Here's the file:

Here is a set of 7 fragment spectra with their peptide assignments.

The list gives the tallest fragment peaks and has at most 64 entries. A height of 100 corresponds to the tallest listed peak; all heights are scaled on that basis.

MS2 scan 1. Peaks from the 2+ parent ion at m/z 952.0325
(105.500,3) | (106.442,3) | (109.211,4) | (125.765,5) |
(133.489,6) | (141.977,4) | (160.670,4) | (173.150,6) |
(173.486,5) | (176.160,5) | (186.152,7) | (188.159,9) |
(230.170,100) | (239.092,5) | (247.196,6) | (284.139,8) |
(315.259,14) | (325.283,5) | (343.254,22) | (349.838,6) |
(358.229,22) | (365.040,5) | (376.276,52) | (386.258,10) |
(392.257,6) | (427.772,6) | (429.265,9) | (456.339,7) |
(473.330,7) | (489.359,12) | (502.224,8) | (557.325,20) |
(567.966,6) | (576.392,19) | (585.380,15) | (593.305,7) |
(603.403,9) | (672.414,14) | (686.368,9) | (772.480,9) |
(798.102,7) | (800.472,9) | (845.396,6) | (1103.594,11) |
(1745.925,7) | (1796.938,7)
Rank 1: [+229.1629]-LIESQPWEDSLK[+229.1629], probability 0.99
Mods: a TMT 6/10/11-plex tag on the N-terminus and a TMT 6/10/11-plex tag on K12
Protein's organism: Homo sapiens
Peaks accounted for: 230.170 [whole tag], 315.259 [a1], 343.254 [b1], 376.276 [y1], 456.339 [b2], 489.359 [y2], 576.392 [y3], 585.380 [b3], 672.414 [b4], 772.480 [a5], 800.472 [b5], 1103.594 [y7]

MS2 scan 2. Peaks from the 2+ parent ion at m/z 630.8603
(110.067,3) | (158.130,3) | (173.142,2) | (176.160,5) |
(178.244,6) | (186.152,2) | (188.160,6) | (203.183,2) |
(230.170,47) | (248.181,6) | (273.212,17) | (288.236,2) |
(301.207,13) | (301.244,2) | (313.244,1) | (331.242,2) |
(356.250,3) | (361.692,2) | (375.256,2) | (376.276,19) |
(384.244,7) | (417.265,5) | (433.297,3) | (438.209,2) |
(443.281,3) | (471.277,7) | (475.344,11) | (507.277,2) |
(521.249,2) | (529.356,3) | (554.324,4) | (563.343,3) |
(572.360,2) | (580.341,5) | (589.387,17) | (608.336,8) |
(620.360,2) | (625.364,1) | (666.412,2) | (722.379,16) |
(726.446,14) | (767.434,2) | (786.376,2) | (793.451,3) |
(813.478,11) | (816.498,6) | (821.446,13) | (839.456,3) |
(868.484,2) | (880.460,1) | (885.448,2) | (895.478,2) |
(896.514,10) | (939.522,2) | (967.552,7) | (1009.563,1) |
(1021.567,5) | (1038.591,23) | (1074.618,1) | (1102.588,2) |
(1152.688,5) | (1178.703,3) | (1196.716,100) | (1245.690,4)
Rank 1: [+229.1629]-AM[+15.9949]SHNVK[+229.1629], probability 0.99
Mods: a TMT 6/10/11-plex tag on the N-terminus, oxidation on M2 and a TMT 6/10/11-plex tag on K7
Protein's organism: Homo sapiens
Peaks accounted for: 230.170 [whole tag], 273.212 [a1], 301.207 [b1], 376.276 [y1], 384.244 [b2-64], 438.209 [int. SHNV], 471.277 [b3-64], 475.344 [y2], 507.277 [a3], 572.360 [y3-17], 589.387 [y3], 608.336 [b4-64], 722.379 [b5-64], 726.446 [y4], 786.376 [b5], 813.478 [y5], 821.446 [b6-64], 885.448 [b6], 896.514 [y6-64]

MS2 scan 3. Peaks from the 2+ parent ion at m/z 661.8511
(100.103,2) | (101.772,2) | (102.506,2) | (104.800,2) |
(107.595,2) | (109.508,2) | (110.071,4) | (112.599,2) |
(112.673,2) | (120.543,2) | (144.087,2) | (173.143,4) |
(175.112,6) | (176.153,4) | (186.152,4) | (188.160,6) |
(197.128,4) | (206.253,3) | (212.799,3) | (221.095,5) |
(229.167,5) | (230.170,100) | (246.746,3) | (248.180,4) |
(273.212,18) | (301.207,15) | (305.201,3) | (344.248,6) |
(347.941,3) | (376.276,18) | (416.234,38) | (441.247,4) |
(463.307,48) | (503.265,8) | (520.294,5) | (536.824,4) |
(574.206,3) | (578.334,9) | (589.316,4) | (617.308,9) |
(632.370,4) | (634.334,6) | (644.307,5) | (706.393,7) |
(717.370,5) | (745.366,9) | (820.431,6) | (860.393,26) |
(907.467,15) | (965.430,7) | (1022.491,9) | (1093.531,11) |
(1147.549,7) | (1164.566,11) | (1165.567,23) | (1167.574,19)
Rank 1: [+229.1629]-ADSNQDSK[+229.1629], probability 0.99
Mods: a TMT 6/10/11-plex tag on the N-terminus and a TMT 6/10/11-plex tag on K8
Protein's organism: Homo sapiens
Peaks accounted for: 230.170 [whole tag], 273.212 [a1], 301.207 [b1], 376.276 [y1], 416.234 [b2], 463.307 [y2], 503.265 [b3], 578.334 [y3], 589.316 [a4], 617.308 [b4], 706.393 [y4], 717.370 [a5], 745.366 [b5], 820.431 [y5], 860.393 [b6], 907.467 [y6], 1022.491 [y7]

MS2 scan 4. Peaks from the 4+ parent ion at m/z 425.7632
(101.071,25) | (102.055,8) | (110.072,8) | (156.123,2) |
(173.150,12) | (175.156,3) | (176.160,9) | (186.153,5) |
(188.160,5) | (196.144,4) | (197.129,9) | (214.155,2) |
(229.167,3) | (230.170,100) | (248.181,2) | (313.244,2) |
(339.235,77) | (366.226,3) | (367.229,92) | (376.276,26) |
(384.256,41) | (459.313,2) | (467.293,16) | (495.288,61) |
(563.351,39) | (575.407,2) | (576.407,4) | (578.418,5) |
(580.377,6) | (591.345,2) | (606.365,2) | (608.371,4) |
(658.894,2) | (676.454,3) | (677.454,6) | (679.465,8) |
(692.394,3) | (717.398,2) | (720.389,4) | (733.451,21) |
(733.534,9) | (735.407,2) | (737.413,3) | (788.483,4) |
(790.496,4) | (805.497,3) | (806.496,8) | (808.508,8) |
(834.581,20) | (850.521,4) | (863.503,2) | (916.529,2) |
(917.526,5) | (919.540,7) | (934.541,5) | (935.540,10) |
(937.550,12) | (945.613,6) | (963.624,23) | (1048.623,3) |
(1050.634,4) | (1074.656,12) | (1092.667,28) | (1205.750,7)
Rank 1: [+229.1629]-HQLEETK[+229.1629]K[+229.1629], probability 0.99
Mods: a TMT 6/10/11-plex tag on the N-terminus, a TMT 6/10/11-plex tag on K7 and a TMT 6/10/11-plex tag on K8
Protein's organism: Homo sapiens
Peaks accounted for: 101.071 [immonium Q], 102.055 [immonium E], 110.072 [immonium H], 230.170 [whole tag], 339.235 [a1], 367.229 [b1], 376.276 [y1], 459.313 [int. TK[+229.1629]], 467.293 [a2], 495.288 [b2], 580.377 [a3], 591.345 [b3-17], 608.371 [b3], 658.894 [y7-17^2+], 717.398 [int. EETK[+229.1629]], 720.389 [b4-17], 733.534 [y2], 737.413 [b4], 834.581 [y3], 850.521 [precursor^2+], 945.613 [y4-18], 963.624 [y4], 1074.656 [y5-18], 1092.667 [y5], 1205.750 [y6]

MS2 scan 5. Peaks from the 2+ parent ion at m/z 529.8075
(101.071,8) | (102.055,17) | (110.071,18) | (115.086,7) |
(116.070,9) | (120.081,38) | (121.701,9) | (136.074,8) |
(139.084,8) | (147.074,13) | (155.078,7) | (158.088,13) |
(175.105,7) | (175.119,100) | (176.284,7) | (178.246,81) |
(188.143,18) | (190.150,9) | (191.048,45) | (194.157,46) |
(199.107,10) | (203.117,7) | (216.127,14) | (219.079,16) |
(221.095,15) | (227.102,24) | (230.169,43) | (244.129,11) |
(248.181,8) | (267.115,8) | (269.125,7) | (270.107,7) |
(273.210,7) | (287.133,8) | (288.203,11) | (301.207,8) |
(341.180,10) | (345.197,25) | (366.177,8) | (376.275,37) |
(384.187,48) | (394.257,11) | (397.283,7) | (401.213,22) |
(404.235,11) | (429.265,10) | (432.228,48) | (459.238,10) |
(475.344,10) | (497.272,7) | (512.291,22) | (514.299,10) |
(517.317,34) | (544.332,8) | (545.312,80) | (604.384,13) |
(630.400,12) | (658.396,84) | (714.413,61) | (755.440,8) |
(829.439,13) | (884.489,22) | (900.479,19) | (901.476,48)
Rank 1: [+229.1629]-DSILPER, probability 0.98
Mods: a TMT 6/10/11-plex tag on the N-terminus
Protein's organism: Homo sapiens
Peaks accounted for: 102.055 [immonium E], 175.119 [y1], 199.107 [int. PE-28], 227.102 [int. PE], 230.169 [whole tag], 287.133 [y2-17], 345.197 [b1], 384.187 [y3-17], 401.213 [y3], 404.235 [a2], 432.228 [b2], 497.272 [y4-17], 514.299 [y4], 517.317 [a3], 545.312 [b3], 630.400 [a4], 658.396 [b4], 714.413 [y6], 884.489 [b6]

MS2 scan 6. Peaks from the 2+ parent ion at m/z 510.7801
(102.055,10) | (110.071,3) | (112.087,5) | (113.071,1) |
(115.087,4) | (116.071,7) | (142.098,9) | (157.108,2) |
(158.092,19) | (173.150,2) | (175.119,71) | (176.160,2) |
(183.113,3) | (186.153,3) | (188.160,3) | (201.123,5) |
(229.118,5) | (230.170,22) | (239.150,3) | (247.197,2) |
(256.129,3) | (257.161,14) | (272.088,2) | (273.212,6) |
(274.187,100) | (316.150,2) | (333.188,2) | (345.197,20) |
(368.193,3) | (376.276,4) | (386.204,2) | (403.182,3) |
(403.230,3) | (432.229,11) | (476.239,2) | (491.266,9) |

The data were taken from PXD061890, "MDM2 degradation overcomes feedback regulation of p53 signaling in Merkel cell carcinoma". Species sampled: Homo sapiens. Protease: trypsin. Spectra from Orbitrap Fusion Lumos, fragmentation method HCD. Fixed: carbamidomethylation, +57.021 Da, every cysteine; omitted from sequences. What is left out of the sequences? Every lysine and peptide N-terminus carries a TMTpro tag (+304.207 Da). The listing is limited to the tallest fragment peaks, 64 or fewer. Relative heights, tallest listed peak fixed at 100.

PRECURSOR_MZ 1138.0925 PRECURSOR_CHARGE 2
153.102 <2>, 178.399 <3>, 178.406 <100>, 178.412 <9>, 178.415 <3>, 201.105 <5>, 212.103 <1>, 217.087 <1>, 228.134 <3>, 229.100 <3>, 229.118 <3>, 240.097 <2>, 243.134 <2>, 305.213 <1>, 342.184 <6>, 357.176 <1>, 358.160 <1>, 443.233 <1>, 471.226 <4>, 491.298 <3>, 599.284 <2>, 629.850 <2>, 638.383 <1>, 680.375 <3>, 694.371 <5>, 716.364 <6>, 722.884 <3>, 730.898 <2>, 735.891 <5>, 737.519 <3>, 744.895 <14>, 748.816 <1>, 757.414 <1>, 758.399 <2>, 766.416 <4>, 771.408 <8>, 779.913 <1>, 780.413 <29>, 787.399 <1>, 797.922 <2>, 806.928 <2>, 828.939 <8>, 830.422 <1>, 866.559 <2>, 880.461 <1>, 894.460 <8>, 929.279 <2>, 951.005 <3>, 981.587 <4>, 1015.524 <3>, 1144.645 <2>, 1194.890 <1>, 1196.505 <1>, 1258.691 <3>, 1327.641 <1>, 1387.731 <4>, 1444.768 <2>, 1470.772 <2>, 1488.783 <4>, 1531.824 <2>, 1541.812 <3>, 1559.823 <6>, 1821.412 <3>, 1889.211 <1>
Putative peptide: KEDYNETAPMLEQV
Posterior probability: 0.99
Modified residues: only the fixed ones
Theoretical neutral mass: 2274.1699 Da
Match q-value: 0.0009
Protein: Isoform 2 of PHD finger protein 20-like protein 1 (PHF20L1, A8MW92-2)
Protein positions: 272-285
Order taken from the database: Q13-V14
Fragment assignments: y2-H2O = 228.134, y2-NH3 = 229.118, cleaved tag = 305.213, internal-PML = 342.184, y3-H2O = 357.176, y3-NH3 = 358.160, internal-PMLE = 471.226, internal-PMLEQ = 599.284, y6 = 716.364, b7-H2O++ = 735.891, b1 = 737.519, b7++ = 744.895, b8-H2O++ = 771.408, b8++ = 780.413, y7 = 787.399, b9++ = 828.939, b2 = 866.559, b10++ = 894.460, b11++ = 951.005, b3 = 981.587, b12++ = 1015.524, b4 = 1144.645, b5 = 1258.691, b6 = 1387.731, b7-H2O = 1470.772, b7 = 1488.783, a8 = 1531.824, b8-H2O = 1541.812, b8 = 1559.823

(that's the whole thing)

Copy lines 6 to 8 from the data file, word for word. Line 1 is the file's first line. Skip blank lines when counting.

(173.486,5) | (176.160,5) | (186.152,7) | (188.159,9) |
(230.170,100) | (239.092,5) | (247.196,6) | (284.139,8) |
(315.259,14) | (325.283,5) | (343.254,22) | (349.838,6) |